The following article by Kate Michelman, Former President of NARAL Pro-Choice America, originally appeared on Salon.com:

Feb. 8, 2008 | As the red light atop the camera went dark on Monday night, there was still much more I wanted to say to Chris Matthews, much more that I needed to say.

So for the moment, my time on “Hardball” continues here.

Knowing that I had just announced my support for Barack Obama for president after having earlier supported my old friend John Edwards, Matthews had me on his show Monday. His first Hardball to me was one of his typical zingers: “Kate Michelman, how does it feel to have abandoned the cause of your life?”

The simple answer, Chris, is that I haven’t — in fact, my endorsement of Barack, just like my earlier embrace of John Edwards, is all about exalting the causes of my life. Not about repudiating them.

I haven’t abandoned my commitment to the women’s movement — and anyone who knows me understands I never will. My endorsement of Barack Obama is actually a celebration of that commitment, and an honest reflection of what I have been fighting for for over 40 years.

The women’s movement is about free choice, self-determination and challenging a status quo that fails a lot of Americans, not just women. And it is not about going along. It’s about transcending, about having the freedom to follow one’s heart, about creating and pursuing new opportunities, and about the American dream being for all Americans.

Chris’ gotcha-type question to me and the semi-criticism implicit in it — that as a woman I have some biological obligation to unreservedly support whatever woman is running — are exactly the sentiments I faced when I first started working for a woman’s right to choose. If women who vote for men are traitors, then are men who vote for women also traitors? What about African-Americans who vote for whites? Or whites who vote for African-Americans?

Laying this guilt trip, this hypocrisy, on women — saying that those women who don’t vote for other women are turncoats — is tantamount to saying that women who exercise independent thought haven’t the right to do that either. Could there be a more anti-feminist contention?

When a presidential candidate’s core values are unity, equality, opportunity and creating an atmosphere of respect and harmony, both nationally and internationally, then that candidate’s vision aligns with the best hopes and dreams of the women’s movement. And that is precisely Barack Obama’s vision.

For me, the choice between supporting Barack or Hillary was the choice between supporting someone who I know would be very good, Hillary Clinton, or supporting someone who I know could be truly great. And right now, on those causes that define me and millions of other women, we shouldn’t settle — and I won’t settle — for anything less than “great.”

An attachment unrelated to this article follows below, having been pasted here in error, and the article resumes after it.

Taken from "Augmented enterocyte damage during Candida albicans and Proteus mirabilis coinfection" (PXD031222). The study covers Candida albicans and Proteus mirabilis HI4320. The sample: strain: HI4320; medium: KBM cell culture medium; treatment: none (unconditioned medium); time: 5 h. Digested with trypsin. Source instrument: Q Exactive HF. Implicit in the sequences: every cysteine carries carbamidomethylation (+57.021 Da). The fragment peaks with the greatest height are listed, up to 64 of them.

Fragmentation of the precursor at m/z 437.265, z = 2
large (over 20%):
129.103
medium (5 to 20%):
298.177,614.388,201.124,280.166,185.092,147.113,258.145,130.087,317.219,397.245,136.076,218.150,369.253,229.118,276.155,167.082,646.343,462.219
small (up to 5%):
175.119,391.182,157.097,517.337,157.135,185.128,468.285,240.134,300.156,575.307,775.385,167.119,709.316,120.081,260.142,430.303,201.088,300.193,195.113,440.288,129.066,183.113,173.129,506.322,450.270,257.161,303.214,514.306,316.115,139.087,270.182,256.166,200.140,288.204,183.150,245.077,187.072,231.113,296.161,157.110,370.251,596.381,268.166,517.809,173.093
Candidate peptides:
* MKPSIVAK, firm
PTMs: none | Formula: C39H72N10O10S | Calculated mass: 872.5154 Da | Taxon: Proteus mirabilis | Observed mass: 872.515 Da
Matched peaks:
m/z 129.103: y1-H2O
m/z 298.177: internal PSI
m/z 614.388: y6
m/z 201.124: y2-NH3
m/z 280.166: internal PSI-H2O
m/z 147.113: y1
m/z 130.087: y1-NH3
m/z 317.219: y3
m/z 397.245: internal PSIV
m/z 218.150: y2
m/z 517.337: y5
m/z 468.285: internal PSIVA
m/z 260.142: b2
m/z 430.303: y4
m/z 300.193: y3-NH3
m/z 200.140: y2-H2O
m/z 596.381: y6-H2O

My cause has been to create a society in which women are not judged on the basis of gender or subjected to sexist attitudes or expectations. My cause has been to ensure that every woman, and not any government, has the sole right to make the decision about when and under what circumstances it’s best to become a mother. And as a woman who was once a single mother of three little girls and who was forced onto welfare and lived without healthcare and childcare, my cause has been the economic security and dignity of all women and their families.

Matthews’ other Hardball, which also deserved more time than the red light gave me, was: “How can you pass, Kate, on the opportunity to support a woman for president when this may be the last chance for that to happen in your lifetime?”

Nothing in life is guaranteed, but I sure do plan on being around a while longer. And just how long does Matthews believe it will be before another supremely qualified woman who currently sits in Congress or occupies a governor’s mansion throws her hat into the presidential ring?

In his mind, aren’t Gov. Kathleen Sebelius and Gov. Janet Napolitano already at least as qualified as, say, Gov. Mike Huckabee?

It may be news to Chris Matthews, but great women have already arrived on the national stage — and they are here to stay. They are running state governments, big cities and major corporations. And every day in the armed forces they are defending our families and our country.

Hardballs are just part of the game — and I am happy to stand in the batter’s box and take any of them on. But spitballs aren’t part of the game.